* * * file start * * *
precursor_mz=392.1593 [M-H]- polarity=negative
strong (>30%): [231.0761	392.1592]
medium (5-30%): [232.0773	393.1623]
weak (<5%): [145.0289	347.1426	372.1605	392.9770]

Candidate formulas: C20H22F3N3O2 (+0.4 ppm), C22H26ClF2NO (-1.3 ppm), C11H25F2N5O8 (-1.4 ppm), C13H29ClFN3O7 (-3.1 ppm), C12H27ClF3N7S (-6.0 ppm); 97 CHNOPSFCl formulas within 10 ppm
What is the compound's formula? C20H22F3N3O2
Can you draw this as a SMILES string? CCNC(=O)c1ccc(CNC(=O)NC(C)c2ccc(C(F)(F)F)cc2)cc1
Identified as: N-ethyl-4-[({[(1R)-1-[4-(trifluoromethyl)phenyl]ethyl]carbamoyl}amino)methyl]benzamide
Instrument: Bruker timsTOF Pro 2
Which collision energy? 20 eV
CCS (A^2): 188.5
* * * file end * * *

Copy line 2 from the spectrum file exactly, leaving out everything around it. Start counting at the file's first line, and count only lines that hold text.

strong (>30%): [231.0761	392.1592]